• Hiring: Nonessential hiring activities remain paused.

We will work with the custodial and police unions present on campus on the steps identified above.

In addition, a working group from across campus has been formed to assess the viability of initiatives that are not essential to our academic life, to the research and scholarship of our faculty, or to our Catholic, Jesuit mission. This opportunity will enable us to contemplate what truly defines Marquette and to sharpen our focus to those activities that fulfill our mission of faith, excellence, leadership and service. Expect more information on this in the coming months as we look ahead to create long-term sustainability for the university.

Given our known financial risks for the coming year, these are difficult but necessary steps that we must undertake together to preserve the future of Marquette. We all share in the tremendous responsibility of balancing cura personalis — care for the whole person, with cura apostolica — care for the work and the institution.

Planning for fall 2020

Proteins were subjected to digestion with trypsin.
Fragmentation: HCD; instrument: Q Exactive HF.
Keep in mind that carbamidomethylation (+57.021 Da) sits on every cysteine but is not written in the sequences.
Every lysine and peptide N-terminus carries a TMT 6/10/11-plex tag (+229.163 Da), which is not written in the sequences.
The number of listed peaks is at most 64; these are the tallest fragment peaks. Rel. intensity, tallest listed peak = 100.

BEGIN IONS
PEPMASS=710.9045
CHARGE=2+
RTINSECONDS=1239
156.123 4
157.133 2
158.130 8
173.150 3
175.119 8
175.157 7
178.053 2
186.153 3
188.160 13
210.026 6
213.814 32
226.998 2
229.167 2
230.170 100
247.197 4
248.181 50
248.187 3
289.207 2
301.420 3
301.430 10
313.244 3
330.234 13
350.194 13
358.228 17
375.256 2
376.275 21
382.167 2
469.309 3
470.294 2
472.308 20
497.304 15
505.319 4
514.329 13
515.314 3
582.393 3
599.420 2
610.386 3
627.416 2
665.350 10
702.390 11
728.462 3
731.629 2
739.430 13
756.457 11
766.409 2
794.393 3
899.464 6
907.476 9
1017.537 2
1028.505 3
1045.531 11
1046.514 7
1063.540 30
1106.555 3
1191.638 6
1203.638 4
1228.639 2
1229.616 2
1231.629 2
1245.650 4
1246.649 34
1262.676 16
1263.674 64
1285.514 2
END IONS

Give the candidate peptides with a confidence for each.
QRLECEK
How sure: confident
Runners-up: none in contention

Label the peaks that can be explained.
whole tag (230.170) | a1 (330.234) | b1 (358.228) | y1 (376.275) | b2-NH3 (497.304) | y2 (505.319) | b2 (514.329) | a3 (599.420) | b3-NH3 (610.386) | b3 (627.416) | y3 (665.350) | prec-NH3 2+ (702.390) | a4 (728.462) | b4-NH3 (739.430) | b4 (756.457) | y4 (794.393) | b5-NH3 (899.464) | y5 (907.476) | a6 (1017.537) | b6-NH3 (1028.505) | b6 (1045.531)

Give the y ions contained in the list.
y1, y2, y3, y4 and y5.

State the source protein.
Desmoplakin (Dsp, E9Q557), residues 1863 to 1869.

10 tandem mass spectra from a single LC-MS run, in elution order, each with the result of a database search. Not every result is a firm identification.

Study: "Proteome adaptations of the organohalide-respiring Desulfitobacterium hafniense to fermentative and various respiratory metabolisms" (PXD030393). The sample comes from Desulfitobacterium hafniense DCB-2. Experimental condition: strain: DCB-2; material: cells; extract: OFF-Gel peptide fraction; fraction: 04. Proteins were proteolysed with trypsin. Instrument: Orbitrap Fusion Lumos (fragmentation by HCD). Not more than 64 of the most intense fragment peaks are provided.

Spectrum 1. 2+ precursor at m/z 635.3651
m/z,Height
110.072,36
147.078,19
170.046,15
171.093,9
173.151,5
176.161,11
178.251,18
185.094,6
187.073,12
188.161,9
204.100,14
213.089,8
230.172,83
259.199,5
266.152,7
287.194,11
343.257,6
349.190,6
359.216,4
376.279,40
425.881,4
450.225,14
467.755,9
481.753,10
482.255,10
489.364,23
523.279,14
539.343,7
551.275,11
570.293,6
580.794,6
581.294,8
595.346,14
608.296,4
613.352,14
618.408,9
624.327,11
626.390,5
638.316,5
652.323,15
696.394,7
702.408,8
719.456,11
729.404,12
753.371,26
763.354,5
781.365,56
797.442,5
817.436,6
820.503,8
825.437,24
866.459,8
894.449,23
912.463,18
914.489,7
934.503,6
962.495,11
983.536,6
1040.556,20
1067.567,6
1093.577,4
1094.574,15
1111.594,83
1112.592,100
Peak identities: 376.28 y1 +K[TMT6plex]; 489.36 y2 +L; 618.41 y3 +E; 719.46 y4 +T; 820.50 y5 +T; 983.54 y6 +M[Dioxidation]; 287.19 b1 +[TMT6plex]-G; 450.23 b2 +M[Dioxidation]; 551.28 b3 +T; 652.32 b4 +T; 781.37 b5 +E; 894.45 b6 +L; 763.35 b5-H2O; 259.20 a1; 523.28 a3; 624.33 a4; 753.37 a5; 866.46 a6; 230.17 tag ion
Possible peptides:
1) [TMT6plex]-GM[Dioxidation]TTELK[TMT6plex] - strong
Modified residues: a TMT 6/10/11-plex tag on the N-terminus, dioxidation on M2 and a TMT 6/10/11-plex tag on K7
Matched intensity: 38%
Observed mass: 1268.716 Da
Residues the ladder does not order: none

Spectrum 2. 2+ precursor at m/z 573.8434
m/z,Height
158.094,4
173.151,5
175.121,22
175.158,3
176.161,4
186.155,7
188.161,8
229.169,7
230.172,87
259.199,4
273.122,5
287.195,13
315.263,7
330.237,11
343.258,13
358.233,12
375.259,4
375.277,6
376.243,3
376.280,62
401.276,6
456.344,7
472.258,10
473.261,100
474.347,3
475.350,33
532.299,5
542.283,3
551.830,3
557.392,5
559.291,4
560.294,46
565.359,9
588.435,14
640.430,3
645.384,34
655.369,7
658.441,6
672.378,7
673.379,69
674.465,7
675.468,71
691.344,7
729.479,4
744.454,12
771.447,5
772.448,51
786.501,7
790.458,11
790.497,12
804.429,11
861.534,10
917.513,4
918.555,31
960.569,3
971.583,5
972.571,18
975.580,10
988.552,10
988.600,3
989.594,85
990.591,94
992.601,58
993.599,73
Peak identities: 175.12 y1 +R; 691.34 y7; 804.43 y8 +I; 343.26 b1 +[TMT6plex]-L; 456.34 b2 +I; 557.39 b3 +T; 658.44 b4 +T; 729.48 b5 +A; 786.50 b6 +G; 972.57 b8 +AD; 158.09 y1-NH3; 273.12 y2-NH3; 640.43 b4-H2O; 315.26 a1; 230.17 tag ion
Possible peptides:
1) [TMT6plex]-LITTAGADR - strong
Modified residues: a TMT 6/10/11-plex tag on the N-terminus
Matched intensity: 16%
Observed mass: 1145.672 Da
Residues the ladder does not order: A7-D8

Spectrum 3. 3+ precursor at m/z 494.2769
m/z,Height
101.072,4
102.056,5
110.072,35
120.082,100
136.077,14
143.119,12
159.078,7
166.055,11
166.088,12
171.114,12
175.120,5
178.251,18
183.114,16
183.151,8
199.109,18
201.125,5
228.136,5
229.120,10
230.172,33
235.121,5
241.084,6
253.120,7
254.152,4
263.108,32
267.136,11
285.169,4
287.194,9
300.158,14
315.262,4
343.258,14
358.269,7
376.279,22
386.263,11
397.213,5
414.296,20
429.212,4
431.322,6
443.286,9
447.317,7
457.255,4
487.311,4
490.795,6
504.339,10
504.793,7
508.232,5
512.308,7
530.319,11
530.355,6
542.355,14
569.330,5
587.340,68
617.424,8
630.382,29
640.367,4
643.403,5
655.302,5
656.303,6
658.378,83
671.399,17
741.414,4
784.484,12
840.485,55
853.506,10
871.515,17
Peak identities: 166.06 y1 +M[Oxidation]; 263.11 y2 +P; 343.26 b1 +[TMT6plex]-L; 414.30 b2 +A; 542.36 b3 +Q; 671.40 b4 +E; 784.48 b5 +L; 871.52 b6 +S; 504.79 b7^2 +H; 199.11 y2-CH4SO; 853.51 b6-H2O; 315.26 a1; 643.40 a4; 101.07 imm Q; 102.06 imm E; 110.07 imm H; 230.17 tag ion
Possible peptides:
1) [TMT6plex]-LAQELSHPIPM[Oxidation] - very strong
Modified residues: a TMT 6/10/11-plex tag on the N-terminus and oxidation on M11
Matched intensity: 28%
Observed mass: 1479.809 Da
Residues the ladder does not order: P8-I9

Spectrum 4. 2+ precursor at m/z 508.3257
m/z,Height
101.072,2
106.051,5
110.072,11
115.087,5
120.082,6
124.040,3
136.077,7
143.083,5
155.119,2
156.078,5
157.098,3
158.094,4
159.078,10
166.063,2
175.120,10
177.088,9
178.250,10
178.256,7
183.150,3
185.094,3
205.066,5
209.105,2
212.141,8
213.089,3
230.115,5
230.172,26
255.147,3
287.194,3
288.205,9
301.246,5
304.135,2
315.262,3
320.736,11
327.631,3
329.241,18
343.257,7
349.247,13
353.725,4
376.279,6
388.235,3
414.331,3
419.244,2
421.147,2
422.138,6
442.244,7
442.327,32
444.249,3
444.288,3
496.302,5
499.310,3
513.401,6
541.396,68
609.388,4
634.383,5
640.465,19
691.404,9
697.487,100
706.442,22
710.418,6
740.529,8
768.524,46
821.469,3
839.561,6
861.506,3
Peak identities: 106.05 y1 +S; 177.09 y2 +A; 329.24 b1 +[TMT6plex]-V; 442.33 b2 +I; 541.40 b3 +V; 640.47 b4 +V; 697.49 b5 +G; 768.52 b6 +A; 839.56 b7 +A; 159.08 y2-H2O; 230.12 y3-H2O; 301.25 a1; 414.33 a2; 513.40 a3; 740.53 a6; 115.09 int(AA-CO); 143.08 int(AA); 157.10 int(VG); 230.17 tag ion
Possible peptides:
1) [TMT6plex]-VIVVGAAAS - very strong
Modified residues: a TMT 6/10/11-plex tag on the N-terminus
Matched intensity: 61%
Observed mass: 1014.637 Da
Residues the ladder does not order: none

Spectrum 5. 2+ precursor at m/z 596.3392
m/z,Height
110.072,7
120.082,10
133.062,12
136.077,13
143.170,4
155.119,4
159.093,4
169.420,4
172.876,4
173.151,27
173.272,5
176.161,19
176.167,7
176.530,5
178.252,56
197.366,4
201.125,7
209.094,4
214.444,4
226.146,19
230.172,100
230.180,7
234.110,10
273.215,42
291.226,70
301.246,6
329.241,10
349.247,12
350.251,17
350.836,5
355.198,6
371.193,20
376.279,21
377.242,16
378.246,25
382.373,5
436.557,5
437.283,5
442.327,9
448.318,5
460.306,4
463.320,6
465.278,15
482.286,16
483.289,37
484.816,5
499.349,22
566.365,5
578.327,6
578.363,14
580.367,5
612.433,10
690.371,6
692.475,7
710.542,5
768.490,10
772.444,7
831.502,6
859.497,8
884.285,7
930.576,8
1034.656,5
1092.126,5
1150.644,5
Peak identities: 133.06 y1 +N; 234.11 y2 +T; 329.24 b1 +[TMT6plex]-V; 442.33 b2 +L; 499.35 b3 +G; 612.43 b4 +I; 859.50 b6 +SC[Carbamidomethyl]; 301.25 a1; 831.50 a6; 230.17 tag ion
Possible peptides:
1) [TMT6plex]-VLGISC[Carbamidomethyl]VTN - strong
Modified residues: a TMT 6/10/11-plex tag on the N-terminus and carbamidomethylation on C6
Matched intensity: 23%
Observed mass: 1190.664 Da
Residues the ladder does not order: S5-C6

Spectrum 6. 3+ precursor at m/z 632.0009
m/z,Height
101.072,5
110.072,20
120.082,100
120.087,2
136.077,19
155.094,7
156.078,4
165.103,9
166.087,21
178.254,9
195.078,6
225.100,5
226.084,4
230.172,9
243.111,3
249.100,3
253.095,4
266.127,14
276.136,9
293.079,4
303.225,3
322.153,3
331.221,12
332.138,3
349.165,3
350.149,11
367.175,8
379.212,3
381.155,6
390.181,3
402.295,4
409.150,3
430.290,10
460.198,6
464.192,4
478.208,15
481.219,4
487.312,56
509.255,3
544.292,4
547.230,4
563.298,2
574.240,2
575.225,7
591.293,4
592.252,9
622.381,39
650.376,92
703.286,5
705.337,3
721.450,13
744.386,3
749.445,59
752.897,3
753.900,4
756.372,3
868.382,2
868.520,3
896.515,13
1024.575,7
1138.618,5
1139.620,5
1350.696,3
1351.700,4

As we have shared publicly, Marquette intends to resume on-campus operations this fall if medical and government authorities deem it is safe to do so, and with the proper health and safety measures in place to help lessen the spread of the coronavirus. We have already adjusted the 2020–21 Academic Calendar to help mitigate the effects of a predicted second wave of the coronavirus this winter.

The campuswide Recovery Team is planning for a wide range of scenarios this fall, focusing on primarily in-person instruction with safeguards including smaller classes, some online instruction, the use of personal protective equipment, regular disinfection, symptom checking and physical distancing. We will have an academic instruction plan in place to pivot to distance learning at any point in the semester if necessary. Detailed information on the expectations and processes for our community as we undergo a phased return to campus is available on the Recovery tab of our COVID-19 website and will be updated this summer.

No matter what happens, it’s clear the fall 2020 semester will look and feel different than past semesters. We should all anticipate changes to how we interact with each other so that we may demonstrate care and concern for the most vulnerable among us and help limit the spread of the coronavirus.

This past semester was unlike any other in our history. Thank you for continuing to demonstrate the strength and resiliency of our Marquette family, even when we are separated. I am grateful for the privilege of working with you to educate our students and serve the greater glory of God.

May God bless each of you, your families and Marquette University.


Dr. Michael R. Lovell
Marquette University